After the close of the war of 1812, Thomas Millar and Rachal Wagner were married at York, Pa., and a few years later moved to Ashland County, Ohio. They reared nine children, four sons and five daughters (three others dies in infancy). They were Margaret, Mary, Thomas, Jane, Sophia, John, George, Adaline and Denton. Of the daughters all except Jane, our mother, were living and with us ten years ago. Since then Mary and Sophia have passed away. Two of the boys - Thomas and George - live in Ashland County, Ohio. The other two lost their lived in the army during General Grant's seige of Vicksburg. While on the picket duty Uncle Denton was shot through the head by a confederate sharpshooter. Uncle John dug his grave and buried him with his own hands. Then John passed through an attack of the typhoid fever, was then attacked with smallpox and died from exposure and lack of care.
Aunt Margaret, who was with us and gave us an earnest, sensible, heart-to-heart talk ten years ago, is not able to be here today, but she has requested Aunt Adaline and Uncle George to assure us that she is with us in spirit, and though two hundred miles away, she is probably thinking of us and wishing well for us at this moment. Uncle Thomas is not here, but he is represented by a son, Pierce Millar; a daughter, Rachel Gast; grandchildren and a great-grandchild.
Robert Sproat, born April 3, 1821 and Sarah Jane Millar, born on New Year's Day, 1827, were married at the village of Orange, in Ashland County, Ohio, April 18, 1847. They had twelve children, of whom ten are living. Then names and the dates of birth are as follows:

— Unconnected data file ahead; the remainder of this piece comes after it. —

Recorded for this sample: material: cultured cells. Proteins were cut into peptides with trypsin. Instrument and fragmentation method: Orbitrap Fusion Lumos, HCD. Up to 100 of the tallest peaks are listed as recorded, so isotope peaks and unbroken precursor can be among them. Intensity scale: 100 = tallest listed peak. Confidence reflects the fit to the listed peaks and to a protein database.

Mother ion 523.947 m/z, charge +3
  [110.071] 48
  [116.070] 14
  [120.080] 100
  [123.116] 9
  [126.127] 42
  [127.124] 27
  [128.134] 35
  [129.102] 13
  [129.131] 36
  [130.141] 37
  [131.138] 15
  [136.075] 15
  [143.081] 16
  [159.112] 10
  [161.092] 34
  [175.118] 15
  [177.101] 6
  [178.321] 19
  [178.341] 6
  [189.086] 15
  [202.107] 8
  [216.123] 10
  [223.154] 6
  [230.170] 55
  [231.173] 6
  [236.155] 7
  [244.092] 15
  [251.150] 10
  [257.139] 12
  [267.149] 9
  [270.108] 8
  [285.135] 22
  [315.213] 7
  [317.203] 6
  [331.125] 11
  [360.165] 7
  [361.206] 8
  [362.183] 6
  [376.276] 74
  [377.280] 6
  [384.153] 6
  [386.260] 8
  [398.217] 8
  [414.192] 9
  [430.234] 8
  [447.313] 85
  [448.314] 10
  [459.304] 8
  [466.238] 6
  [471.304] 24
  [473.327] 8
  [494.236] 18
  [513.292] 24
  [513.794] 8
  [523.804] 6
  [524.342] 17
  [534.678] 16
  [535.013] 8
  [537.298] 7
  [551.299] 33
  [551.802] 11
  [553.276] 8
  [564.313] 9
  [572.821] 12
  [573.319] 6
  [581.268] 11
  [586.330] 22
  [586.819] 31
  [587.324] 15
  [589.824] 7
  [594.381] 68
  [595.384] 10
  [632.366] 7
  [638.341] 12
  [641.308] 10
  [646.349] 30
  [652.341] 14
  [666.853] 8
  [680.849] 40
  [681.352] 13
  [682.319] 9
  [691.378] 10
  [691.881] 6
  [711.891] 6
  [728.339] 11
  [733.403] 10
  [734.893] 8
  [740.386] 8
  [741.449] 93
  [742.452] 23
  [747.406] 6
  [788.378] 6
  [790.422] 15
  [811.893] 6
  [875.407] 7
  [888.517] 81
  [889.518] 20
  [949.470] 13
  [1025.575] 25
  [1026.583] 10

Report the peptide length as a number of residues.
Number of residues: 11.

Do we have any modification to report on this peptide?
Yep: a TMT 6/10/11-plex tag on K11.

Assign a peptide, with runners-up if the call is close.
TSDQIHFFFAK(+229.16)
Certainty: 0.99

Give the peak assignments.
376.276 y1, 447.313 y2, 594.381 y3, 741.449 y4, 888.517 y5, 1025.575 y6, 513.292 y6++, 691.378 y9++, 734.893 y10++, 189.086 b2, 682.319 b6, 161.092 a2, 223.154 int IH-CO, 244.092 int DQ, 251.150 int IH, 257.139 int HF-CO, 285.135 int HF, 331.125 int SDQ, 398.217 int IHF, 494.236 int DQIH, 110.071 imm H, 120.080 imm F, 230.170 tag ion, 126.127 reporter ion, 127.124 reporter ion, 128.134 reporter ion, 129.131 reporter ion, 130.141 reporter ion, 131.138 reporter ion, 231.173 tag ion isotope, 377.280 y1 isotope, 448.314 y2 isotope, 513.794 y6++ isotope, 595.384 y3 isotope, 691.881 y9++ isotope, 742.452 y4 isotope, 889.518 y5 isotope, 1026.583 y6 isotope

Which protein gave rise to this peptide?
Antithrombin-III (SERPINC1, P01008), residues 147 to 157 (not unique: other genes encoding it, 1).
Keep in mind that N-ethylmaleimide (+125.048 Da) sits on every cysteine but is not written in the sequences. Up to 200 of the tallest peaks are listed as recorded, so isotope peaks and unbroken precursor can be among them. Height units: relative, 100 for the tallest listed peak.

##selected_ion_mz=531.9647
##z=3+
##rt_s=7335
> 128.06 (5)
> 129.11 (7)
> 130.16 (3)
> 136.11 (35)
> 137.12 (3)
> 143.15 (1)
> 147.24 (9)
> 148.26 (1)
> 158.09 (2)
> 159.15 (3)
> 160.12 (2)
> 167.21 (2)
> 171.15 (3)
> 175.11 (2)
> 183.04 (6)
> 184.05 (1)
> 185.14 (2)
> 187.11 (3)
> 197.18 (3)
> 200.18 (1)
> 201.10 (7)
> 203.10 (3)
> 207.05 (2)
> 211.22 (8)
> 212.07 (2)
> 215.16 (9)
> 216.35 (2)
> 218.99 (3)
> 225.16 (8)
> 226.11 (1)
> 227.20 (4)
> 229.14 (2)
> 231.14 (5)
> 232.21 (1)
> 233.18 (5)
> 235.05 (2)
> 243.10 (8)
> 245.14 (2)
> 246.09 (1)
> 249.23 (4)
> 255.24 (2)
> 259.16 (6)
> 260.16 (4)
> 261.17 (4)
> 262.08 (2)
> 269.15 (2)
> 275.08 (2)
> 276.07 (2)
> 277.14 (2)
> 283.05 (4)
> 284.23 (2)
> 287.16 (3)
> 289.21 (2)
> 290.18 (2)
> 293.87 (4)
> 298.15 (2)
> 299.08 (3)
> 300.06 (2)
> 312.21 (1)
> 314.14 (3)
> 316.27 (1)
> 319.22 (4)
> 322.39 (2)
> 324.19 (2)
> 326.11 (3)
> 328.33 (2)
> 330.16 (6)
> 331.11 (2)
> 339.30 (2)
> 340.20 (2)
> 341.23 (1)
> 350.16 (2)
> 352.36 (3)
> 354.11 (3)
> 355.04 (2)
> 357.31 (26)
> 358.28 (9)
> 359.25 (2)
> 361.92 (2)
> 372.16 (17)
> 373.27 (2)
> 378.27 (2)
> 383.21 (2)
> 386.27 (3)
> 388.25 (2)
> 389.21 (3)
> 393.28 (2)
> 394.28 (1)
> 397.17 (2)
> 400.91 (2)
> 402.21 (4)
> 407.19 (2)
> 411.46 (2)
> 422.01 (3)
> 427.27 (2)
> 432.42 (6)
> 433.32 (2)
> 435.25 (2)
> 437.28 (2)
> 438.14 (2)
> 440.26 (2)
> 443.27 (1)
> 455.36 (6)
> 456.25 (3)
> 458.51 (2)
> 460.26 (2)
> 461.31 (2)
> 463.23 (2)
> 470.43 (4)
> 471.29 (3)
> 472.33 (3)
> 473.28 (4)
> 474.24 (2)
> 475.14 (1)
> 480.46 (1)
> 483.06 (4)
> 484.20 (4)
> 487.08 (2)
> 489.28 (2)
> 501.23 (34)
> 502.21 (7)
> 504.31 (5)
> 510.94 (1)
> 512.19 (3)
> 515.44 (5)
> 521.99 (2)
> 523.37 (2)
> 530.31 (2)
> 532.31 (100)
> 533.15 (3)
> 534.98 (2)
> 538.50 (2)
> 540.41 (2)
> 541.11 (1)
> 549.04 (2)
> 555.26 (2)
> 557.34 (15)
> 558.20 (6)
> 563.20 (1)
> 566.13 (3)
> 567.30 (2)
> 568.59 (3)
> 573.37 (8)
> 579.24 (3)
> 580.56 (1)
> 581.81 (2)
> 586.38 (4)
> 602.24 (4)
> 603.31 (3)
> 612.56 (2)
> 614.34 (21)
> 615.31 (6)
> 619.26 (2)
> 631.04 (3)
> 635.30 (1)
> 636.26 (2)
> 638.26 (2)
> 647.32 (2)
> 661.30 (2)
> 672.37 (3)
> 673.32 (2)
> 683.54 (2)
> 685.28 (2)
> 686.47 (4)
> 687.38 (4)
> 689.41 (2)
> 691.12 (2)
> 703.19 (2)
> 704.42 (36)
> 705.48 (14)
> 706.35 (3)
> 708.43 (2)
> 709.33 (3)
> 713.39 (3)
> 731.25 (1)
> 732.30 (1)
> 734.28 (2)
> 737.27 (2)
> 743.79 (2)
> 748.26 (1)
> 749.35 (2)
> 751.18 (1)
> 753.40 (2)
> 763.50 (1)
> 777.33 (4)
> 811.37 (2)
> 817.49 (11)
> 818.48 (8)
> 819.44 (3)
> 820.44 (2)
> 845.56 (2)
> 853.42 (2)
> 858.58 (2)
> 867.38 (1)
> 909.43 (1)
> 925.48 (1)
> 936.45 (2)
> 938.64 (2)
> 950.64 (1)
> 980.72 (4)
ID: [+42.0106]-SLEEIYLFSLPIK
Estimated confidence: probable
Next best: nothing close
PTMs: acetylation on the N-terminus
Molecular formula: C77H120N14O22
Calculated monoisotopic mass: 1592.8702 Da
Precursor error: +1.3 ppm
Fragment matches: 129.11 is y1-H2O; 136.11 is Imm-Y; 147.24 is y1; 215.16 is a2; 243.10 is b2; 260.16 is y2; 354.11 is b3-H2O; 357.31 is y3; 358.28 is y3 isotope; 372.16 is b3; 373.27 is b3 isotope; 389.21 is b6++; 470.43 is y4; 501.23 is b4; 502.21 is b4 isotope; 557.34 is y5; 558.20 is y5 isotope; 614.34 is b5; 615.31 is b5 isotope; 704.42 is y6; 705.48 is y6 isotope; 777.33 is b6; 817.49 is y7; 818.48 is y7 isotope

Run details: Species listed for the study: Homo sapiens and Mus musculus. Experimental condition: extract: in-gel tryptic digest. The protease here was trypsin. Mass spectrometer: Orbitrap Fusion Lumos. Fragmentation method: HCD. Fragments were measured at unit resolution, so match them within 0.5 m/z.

William Johnson, January 4, 1848
Thomas Millar, August 20, 1849
John Jefferson, May 1, 1851
George Washington, July 9, 1853
Rachel Ellen, May 31, 1855
Sarah Jane, May 7, 1857
Denton Otis, May 2, 1859
Josephus Clark, March 24, 1862
Margaret Adaline, June 25, 1864
Mary Sopia, November 18, 1866
Robert Newton, February 8, 1868
David Alexander, April 10, 1871
David was born in Vernon County, Missouri, and died when he was six weeks old.
John also died in Missouri, on Rachel's birthday, in 1872. He was attacked with typhoid fever on his twenty-first birthday, May 1, and died on the last day of the month. He was at work in a sawmill on the Osage River, thirty miles from home and was buried at Rockville, a village on the Missouri, Kansas & Texas Railroad. In connection with his death I may mention a peculiar fact. No man of our family bearing his name has been known to live as long as he did. Through four generations the boys that were named John Sproat have died before reaching the age of 21 years. Uncle David Sproat gave two of his boys the name of John, and both died before reaching the age of 21.